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close this book Tools for teaching - A visual aids workshop, and instruction manual for health educators
close this folder Session 1. Introduction to the visual aids workshop
close this folder Handout 1.8.1 Making & using visual aids (Supplementary learning materials)
View the document Introduction
View the document 1. Chalkboard
View the document 2. Charts
View the document 3. Diagrams
View the document 4. Flip charts
View the document 5. Flannelboard
View the document 6. Posters
View the document 7. Comic books
View the document 8. Pamphlets
View the document 9. Flyers
View the document 10. Flexiflans
View the document 11. Games
View the document 12. Puppets
View the document 13. Masks
View the document 14. Slide presentations

3. Diagrams

A diagram is a drawing of the parts of something, or how something works. One might diagram the layout of a backyard garden...


Backyard garden

 

Or the parts of a pump...


Pump

 

or the progression cycle of excrete-borne diseases.


Cycle

 

Diagrams do not always have to be drawn on paper or poster board.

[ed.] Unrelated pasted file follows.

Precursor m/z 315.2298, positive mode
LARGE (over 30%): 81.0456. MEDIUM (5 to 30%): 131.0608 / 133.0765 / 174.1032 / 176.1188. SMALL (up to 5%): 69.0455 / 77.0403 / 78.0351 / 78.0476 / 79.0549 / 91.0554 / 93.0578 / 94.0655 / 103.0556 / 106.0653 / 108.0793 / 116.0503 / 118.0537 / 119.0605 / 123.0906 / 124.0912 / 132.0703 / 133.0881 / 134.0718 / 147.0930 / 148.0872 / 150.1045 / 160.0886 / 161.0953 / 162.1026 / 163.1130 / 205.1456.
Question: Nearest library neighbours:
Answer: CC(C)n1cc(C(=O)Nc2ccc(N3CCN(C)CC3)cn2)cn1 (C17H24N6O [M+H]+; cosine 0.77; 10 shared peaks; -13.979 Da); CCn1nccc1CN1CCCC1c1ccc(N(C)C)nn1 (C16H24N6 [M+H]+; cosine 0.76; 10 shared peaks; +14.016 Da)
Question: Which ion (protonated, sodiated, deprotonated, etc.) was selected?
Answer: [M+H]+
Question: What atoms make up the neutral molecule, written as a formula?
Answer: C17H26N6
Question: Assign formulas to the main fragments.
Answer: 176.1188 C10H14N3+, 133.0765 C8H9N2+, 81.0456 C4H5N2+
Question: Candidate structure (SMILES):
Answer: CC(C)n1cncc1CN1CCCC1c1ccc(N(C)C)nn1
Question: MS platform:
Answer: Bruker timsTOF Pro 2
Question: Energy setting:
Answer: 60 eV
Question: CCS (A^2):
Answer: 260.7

They could be drawn on clear plastic or acetate for use as overlays...


Diagrams

 

or on a T-shirt for greater realism.


Diagram on T-shirt

 

To make a diagram:

1) Regardless of subject matter or means of presentation, a diagram should be clear, accurate, and easily understood.

• include all essential information

• omit all unnecessary details

2) Keep words to a minimum. If you need to label the parts (as in the diagram of the pump), make sure that it is absolutely clear to what they refer.

• use the language of the target audience

• print legibly

 

To use a diagram:

Diagrams are a good visual support for technical information. They generally need to be explained, either verbally (in discussions about component parts, function, relationships of one part to another, etc.) or in print (in a "how-to" pamphlet, for example).

Whenever possible, the health educator should ask a member of the audience who may be familiar with the subject under discussion to explain the diagram to the rest of the group. Participants should be encouraged to ask questions and express opinions.

Community members can also be invited to draw their own diagrams on the chalkboard or a piece of brown paper.